In its fourth year, the Heron Observation Network of Maine continued to provide extremely useful information regarding Maine’s great blue heron breeding population. In 2012, over 46 volunteers and biologists monitored 122 great blue heron colonies across the state. We collectively made at least 170 observations from the ground, and 38 observations from the air. Volunteers who tracked their time reported over 250 hours, which we can use as match for partial funding for our next big aerial survey effort in 2015. THANK YOU to everyone involved!
While the HERON program is not designed to produce a reliable estimate of the great blue heron breeding population, or even a scientifically defendable trend, it does provide useful information that can help paint a picture of what might be occurring on a statewide basis. Overall, the results still indicate a drop in the coastal breeding population and a potential drop in numbers at inland colonies as well.
One of the challenges with the HERON data is that it does not include every heron colony in the state nor does it reflect a random sample of the colonies. The colonies surveyed are ones that willing volunteers and biologists can easily get to! With limited time and resources, we will never be able to survey every historic and current colony in the state in one season. We now have over 295 sites in our database that have hosted nesting great blue herons in recent or historic times. New colonies are found each year, which indicates we are likely missing some, too. Colonies may persist for decades, but they also may blink on and off, or splinter into several small colonies. This dynamic nature of heron nesting ecology adds to the challenge of obtaining an accurate count of breeding pairs in any given year.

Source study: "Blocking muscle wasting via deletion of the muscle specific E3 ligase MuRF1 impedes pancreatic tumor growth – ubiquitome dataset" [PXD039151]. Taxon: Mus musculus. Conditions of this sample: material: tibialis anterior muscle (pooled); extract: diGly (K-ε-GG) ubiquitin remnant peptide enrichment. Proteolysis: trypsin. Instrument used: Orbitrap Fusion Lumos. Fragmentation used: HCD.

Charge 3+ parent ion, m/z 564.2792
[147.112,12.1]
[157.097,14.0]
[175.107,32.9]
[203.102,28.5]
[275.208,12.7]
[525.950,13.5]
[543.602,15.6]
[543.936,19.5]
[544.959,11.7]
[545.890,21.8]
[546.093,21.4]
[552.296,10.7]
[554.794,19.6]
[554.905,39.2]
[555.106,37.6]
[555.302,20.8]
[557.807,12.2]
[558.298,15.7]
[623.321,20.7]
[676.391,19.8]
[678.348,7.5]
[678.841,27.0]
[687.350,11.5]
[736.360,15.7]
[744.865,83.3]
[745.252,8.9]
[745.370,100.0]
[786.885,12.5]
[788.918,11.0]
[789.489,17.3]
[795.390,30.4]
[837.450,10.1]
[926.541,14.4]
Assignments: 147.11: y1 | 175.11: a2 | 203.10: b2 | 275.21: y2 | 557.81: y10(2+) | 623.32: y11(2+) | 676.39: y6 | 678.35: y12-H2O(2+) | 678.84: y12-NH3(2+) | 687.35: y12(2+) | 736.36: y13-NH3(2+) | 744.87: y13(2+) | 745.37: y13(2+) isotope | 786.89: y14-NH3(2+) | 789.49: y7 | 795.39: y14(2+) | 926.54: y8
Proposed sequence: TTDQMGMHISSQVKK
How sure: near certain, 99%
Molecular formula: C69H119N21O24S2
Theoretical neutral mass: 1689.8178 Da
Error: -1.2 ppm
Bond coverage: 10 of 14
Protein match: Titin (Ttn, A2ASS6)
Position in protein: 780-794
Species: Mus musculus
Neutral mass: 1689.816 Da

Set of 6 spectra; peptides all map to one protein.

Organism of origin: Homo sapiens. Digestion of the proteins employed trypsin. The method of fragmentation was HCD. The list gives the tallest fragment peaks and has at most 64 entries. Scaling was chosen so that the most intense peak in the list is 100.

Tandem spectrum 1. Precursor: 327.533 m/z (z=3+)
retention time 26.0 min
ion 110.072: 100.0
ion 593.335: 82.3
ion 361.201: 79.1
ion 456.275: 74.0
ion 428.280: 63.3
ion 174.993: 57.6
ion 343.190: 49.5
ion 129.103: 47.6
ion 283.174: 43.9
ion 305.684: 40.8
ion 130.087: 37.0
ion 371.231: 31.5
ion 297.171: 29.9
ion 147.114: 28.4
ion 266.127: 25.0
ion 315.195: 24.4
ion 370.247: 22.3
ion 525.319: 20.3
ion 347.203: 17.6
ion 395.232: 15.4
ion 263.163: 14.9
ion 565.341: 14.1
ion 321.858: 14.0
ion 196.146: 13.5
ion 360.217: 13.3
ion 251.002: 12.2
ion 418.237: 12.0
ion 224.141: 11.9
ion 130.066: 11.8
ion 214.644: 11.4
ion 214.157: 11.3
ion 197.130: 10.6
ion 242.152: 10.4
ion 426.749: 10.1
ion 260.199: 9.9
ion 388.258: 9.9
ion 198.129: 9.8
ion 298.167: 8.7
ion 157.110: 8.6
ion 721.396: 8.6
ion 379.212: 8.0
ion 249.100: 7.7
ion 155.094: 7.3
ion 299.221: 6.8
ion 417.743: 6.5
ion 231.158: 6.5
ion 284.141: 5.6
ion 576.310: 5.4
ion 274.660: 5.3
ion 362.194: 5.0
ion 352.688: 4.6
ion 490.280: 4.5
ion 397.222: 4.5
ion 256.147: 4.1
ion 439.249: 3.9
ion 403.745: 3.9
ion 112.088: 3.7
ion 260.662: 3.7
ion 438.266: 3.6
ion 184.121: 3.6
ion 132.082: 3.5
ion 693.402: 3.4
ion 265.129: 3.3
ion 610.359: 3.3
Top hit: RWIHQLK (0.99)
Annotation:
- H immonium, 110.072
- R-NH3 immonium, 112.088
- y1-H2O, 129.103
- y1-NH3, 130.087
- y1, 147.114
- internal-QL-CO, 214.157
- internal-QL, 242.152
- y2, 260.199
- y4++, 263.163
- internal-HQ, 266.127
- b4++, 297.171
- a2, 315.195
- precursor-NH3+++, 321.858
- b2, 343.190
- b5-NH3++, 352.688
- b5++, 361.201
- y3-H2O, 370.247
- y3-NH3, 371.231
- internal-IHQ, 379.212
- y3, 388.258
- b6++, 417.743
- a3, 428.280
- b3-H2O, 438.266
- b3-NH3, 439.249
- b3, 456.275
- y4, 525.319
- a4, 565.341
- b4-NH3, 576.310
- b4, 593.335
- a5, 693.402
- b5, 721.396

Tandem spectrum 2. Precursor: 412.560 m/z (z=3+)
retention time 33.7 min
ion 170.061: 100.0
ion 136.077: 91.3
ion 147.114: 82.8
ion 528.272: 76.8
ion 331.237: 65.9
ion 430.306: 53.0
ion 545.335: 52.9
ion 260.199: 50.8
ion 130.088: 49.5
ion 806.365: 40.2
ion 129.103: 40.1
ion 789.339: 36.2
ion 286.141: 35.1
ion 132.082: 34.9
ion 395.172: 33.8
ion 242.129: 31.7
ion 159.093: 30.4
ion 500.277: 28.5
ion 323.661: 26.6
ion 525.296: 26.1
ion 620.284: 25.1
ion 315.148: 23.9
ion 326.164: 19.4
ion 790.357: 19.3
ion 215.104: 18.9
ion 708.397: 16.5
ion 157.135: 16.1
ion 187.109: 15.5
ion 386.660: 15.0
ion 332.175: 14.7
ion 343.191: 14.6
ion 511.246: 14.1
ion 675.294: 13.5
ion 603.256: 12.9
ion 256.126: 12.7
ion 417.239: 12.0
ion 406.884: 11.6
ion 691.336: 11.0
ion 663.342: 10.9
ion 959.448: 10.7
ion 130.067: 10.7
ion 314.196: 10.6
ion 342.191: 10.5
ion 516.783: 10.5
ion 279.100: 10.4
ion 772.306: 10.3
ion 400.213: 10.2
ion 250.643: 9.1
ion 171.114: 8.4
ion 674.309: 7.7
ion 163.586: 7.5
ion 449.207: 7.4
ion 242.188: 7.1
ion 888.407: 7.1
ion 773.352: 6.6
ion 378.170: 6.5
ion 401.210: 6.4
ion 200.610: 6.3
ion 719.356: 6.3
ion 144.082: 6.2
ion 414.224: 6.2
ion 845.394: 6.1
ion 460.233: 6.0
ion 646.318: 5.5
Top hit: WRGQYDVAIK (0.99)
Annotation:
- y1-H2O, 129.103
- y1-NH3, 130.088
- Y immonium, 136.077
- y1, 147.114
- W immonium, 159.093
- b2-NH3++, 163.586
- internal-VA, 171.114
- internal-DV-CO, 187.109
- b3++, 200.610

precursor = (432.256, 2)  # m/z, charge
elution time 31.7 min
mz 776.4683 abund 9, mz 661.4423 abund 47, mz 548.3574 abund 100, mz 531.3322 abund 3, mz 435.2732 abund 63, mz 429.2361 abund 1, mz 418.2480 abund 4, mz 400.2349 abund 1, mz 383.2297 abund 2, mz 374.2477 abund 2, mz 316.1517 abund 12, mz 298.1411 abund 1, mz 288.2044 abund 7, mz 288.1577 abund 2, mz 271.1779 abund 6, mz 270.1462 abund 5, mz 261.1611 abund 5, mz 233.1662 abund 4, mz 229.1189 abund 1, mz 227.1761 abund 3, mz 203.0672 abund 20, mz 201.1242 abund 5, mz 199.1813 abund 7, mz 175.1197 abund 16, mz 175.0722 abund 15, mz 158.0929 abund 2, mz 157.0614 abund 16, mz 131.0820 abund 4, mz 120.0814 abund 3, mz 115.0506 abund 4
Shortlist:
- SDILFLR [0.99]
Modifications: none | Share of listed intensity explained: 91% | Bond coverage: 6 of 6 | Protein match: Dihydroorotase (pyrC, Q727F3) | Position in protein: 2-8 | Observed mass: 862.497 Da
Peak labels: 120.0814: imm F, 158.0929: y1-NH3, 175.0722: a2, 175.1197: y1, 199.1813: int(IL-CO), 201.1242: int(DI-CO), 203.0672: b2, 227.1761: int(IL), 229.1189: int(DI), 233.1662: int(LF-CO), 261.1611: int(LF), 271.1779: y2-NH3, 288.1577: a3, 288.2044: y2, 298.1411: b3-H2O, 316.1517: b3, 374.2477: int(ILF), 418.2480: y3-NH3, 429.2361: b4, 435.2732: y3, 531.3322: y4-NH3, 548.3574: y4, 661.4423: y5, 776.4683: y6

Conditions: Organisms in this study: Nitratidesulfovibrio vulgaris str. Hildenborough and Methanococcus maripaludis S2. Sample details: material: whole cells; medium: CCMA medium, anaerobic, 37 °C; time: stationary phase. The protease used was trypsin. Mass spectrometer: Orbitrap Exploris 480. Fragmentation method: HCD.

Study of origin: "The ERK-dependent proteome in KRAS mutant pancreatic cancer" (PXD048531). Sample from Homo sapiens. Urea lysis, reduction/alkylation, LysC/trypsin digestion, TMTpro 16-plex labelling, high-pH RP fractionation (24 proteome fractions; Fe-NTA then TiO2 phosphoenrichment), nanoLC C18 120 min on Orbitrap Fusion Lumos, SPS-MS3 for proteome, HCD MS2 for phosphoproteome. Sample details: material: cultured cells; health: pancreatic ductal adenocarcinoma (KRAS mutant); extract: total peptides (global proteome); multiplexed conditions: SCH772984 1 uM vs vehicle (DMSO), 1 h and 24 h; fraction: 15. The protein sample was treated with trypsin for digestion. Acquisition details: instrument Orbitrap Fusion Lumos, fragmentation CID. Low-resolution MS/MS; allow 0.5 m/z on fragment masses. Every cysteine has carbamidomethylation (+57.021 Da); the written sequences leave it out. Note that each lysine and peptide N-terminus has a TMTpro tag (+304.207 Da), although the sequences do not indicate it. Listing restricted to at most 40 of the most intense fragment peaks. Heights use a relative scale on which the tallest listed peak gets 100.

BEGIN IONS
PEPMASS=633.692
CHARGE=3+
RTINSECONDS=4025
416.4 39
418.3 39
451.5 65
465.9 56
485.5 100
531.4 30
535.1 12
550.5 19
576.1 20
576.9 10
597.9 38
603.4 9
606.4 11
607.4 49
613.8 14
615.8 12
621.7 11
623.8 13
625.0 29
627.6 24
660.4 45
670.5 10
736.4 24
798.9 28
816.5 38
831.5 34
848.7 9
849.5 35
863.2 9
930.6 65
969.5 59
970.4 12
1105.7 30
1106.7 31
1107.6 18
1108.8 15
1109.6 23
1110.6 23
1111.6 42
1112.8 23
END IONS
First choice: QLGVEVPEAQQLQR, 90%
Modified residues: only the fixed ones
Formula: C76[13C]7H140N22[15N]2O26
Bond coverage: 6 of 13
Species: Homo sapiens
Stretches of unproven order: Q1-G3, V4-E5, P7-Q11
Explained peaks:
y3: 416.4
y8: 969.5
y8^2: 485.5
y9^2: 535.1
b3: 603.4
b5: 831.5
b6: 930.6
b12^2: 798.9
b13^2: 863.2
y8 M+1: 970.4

So, what does the monitoring data indicate? Many of the colonies that have been “adopted” by volunteers have been surveyed in all of the last 4 years. You might expect that those colonies would follow a similar trend to the entire statewide collection of colonies. You also might expect that for sites that were monitored in only 1 or 2 of the last 4 years, the latest information for that site may still hold true. Using the best available data that we have, we can show what we know and realize that the information has limitations.